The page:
15 October 2007

Luscious Lemon Layer Cake

Lemon Layer Cake (with title)
It's rare that you hear someone making a whole cake to use up leftover lemons, but if you bake as often as I do, you will have pounds of butter, dozens of eggs, jars of flour, and mountains of sugar just waiting to be used at the moment's notice. It's often much easier than having to go to the "farmer's market" specifically for fresh seafood to be cooked with the lemon, not to say that I didn't wish the fishmonger was just next door (at least I'd gain less pounds that way).
Lemon and Lemon
Because I didn't have enough lemon juice, I filled in the requirement with Philippine Lemon (Calamansi) juice-- very similar but slightly sourer. The resulting lemon curd was as perfect as could be. I love that this cake is so complex and requires care to make, but it still has "home baking" written all over it. Nothing convoluted about it. (Recipe follows)
Lemon Layer Cake (whole)
The procedure for making white cake here is the most unique one I've ever seen, but I barely deviated from the procedure because I wanted to try it out. The crumb is perfect, but barely different from the usual method for making butter cakes. I changed the procedure for making lemon curd to resemble Pierre Hermé's method more, because it's easier, and I deviated slightly in making the icing as I wasn't really bothered making it entirely over the stove (my arms can take a lot of punishment, I guess).

Lemon Layer Cake

  • 1 cup (250g) lemon juice from 6 lemons, or combination Lemon-Calamansi (3 lemons and about 12 Calamansi)

  • 1 teaspoon powdered gelatin

  • 1-1/2 cups (300g) granulated sugar

  • 1/8 teaspoon salt

  • 4 large eggs

  • 6 large egg yolks

  • 1 stick (115g) unsalted butter, cut into 1/2-inch cubes and frozen

Take 1 tablespoon of the citrus juice and place into a bowl. Sprinkle the gelatin on top and set aside. In a heavy-bottomed saucepan, combine the remaining citrus juice, sugar, and salt and set over medium-high heat until the sugar just dissolves (you can see all of the bottom of the pan at this point; avoid letting it boil). Place the eggs and yolks in a large bowl and whisk together. Still whisking vigorously, add half the hot juice in a thin stream, then you can liberally add the rest while whisking. Return to the stove over low-medium heat, stirring constantly until a thermometer registers 170°F (77°C) or the curd coats the back of the spoon and a track drawn through it doesn't fill with the curd (the mixture will have been boiling for about 1-2 minutes). Take off the heat and stir in the juice-gelatin mixture. Strain using a fine-meshed sieve into a blender. By this time it will have cooled to 140°F (60°C). Start the blender and drop the cubes of butter in one by one. When the butter is halfway in, stop the blender and scrape down the sides, then continue until all the butter is incorporated (the blender will not choke when the curd is smooth). If you don't have a blender, you can whisk the cubes of butter in but it will take longer to incorporate. Return to a bowl and let cool to room temperature, then place cling film flush against the surface, poke a few holes in the top and place in the fridge for at least 4 hours to firm up.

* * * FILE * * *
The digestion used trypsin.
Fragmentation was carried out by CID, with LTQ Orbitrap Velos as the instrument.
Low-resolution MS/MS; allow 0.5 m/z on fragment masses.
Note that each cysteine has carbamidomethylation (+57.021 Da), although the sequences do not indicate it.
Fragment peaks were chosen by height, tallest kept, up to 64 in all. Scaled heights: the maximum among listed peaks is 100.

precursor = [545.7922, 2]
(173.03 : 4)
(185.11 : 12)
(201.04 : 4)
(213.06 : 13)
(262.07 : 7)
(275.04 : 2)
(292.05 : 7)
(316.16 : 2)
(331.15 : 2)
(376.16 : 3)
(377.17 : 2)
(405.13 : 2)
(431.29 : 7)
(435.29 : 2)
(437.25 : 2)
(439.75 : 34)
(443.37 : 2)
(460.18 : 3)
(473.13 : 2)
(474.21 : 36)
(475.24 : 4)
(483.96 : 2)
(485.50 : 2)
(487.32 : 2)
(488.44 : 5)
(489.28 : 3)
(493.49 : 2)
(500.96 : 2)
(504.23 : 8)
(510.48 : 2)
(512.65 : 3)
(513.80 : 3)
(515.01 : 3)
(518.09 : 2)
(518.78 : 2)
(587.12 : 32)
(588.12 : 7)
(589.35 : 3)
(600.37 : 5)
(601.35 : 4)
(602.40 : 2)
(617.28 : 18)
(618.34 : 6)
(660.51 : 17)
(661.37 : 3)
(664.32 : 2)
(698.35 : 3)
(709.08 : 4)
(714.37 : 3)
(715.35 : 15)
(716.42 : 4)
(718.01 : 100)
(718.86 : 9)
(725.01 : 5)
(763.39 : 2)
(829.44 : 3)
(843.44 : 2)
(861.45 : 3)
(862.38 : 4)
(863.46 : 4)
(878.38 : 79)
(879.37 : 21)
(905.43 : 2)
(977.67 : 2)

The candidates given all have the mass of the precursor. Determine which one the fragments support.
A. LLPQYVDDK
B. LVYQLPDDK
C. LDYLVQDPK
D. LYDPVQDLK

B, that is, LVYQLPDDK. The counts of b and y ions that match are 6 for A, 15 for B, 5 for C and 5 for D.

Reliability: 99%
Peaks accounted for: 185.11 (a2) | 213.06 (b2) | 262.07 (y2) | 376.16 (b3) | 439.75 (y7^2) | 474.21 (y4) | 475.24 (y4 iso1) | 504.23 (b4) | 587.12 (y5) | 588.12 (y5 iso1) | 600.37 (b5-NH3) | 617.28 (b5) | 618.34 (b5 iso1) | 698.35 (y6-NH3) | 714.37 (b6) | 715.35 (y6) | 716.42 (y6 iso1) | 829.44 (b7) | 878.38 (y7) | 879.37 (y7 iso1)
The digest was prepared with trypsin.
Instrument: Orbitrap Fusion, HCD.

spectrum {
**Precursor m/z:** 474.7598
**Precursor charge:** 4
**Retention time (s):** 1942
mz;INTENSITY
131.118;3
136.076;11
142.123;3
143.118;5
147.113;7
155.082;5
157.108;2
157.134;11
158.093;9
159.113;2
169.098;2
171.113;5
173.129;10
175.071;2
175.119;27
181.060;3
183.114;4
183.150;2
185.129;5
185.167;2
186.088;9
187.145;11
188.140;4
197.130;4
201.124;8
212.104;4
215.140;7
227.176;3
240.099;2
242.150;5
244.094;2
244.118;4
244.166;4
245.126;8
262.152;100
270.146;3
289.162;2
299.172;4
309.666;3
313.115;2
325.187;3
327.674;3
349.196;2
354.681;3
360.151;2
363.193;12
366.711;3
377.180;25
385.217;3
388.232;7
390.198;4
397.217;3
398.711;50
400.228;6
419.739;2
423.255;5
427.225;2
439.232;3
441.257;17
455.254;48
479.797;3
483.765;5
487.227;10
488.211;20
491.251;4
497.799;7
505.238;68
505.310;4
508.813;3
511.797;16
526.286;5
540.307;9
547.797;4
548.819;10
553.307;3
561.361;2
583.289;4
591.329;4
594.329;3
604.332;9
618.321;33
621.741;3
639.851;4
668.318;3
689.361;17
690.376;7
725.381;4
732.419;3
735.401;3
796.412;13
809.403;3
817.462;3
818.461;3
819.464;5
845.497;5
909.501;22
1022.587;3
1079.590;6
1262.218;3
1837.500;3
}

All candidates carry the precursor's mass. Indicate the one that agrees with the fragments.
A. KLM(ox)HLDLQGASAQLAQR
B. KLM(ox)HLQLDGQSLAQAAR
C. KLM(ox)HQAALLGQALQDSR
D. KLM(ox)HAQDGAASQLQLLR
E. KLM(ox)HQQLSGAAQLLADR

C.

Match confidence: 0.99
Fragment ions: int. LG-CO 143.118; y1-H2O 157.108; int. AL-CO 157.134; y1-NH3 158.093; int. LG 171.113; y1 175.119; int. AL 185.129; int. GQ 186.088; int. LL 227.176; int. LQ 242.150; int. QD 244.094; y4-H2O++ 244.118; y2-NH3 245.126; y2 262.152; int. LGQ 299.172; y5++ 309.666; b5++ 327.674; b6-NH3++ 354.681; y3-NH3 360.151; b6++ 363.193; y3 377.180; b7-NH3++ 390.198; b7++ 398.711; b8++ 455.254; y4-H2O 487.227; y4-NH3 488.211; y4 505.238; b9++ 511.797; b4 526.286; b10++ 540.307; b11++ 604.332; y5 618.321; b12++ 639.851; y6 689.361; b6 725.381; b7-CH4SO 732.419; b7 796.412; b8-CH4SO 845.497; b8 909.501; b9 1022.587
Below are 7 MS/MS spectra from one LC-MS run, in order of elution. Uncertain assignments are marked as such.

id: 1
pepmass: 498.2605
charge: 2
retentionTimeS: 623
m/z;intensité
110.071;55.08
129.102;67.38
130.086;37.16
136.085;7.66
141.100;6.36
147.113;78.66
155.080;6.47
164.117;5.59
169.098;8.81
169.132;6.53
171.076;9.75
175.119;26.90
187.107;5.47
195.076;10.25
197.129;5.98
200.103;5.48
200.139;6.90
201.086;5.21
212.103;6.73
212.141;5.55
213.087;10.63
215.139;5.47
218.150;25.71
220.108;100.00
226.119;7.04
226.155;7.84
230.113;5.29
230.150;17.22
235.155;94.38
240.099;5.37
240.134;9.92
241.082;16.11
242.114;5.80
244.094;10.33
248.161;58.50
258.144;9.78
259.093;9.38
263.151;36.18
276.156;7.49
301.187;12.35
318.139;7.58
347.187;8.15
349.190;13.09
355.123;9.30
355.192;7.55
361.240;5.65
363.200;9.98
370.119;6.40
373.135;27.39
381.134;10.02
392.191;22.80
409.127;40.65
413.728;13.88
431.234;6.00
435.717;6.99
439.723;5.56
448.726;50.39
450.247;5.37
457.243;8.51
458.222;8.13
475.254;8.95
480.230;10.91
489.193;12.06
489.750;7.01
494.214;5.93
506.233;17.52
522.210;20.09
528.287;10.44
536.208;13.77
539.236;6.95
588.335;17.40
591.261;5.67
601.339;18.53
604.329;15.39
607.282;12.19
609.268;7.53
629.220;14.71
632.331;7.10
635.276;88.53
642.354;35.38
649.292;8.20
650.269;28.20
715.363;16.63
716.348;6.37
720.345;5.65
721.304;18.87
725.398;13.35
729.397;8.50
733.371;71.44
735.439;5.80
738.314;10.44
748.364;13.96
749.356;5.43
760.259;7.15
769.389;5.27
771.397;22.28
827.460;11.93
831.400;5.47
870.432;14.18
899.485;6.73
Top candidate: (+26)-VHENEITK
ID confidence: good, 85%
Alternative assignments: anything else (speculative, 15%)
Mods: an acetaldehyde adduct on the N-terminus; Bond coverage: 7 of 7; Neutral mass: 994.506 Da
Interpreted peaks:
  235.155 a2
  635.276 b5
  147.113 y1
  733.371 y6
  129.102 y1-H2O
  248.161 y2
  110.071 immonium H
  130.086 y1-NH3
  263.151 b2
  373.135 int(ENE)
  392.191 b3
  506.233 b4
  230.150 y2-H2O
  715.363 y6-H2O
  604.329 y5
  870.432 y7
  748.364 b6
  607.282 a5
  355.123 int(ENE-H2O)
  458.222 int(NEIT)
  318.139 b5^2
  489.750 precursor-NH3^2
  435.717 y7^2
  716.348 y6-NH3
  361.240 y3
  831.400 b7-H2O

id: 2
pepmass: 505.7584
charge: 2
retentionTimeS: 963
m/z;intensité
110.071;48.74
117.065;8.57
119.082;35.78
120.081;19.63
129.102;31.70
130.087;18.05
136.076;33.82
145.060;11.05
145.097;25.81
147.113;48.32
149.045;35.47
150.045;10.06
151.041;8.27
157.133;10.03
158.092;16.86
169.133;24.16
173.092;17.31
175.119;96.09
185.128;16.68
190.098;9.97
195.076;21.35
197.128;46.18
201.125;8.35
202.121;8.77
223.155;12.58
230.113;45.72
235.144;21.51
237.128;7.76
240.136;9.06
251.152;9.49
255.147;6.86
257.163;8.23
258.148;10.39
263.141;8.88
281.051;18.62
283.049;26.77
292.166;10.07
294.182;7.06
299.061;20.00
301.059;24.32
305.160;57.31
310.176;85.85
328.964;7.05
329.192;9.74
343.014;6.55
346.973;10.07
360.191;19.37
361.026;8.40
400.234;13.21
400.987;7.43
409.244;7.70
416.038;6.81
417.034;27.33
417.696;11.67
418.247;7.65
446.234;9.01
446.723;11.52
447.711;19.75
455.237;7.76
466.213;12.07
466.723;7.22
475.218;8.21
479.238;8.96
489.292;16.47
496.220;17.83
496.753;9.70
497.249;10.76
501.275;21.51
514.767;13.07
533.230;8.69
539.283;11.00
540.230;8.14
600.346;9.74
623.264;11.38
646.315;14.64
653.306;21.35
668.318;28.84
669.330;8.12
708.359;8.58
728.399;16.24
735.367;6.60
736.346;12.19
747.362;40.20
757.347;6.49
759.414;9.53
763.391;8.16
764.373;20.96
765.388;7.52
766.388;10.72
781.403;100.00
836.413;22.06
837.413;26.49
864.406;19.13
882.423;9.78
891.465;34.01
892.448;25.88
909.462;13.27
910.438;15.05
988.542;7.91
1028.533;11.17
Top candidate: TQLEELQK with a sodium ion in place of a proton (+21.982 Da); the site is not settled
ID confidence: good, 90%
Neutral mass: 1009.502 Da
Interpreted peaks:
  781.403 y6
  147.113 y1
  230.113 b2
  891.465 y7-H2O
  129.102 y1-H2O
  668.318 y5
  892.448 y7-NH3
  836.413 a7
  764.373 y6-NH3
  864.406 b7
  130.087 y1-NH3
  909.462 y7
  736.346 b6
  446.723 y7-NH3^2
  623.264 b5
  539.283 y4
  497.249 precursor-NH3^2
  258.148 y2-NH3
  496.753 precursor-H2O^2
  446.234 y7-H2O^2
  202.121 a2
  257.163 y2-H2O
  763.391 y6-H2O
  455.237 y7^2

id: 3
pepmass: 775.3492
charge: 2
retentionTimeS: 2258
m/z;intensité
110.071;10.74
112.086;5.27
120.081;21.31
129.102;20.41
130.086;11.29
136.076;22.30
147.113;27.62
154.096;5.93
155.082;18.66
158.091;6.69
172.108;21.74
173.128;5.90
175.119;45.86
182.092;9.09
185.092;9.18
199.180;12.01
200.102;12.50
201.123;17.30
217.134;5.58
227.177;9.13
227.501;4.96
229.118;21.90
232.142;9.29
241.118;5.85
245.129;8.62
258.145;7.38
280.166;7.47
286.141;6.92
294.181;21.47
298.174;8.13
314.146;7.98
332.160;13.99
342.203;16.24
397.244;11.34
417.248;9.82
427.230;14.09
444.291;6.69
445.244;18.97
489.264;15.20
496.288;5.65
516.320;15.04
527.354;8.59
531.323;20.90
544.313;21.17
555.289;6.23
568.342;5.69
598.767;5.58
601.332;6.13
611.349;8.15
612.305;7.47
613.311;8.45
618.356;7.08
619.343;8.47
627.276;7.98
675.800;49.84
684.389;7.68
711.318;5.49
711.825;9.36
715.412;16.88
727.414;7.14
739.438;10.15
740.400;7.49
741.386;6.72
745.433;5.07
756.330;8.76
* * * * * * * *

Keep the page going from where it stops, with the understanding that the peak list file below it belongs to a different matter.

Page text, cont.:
• 2-1/4 cups (315g) cake flour, sifted

  • 1 cup (250g) whole milk at room temperature

  • 6 large egg whites

  • 2 teaspoons vanilla extract

  • 1-3/4 cup (210g) granulated sugar

  • 4 teaspoons baking powder

  • 1 teaspoon salt

  • 1-1/2 sticks (170g) unsalted butter, cut into 12 pieces, softened but still cool

Set a rack in the middle of the oven and preheat at 350°F (177°C). Grease and line 2 9-inch cake pans (at least 2 inches high). In a bowl, whisk together the milk, egg whites, and vanilla. In the bowl of a standing mixer with the paddle attachment (I used a hand mixer with the usual beaters; you could also probably use a pastry blender and a whisk if you have neither), mix together the flour, sugar, baking powder, and salt at low speed to combine. Add the butter one piece at a time until the mixture resembles moist crumbs without visible butter chunks. Add all but 1/2 cup of the liquid mixture and beat at medium speed until pale and fluffy (90 seconds). Switch to low speed and add the rest of the liquid, then beat at medium speed for 30 more seconds. Scrape the sides of the bowl and beat on medium speed for 20 more seconds. Divide the batter evenly between the 2 pans (use you scale if you have one), then spin the pans on the counter to spread the batter. Bake for 23-25 minutes or until a toothpick in the center comes out with very few tiny moist crumbs. Run a thin knife around the edges and cool in the pans for 10 minutes, then unmold and cool on a rack for at least 2 hours.

If the cakes have domed while baking, flatten the top of one with a long, sharp serrated knife. Divide the 2 layers horizontally into 2 layers each. Set one of the layers on a cake round or serving plate and spoon a third of the curd, evening out with a spatula. Set the second layer on top and repeat with the rest of the curd and the cake, finishing off with a domed cake layer if you have one. Smooth out the run-off on the sides and refrigerate.
  • 2 large egg whites, room temperature

  • 1 cup (120g) granulated sugar

  • 1/4 cup (60g) water

  • 1 tablespoon lemon juice or 1 teaspoon cream of tartar

  • 1 tablespoon corn syrup

Combine all the ingredients in a heatproof bowl set over a pan of simmering water. Using a hand mixer on high speed, beat until the mixture holds stiff peaks (when you lift the beaters, the tips of the peaks on the surface will not droop), about 7-10 minutes. Take off the heat and cool to room temperature. Spread the frosting on the cake.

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